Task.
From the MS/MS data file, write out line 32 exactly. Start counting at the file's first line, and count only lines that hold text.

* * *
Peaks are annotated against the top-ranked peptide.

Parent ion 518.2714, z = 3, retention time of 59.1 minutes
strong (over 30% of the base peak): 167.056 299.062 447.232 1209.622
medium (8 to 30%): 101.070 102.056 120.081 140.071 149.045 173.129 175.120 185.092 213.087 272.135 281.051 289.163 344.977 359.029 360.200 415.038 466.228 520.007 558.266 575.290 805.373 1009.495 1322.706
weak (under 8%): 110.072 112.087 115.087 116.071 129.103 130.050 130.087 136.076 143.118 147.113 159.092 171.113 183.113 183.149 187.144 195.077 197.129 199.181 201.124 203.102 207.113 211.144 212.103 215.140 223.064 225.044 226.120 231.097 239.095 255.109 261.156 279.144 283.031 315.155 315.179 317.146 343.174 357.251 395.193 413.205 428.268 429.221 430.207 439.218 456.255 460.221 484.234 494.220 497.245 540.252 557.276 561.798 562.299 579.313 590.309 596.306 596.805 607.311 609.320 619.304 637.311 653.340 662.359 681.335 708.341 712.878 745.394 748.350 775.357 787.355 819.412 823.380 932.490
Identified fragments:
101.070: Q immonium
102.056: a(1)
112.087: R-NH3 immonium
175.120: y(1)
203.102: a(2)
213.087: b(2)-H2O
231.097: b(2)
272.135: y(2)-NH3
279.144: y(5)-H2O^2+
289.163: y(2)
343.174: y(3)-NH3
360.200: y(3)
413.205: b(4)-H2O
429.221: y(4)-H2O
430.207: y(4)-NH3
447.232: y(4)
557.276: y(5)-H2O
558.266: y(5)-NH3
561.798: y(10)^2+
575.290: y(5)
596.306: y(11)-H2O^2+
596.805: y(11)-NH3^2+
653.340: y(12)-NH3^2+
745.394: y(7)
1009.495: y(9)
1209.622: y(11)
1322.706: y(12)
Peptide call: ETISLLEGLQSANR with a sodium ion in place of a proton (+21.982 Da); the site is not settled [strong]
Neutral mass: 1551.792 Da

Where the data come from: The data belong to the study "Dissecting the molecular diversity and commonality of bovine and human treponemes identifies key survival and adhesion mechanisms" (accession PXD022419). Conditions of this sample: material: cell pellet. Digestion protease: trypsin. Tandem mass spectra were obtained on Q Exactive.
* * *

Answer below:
1209.622: y(11)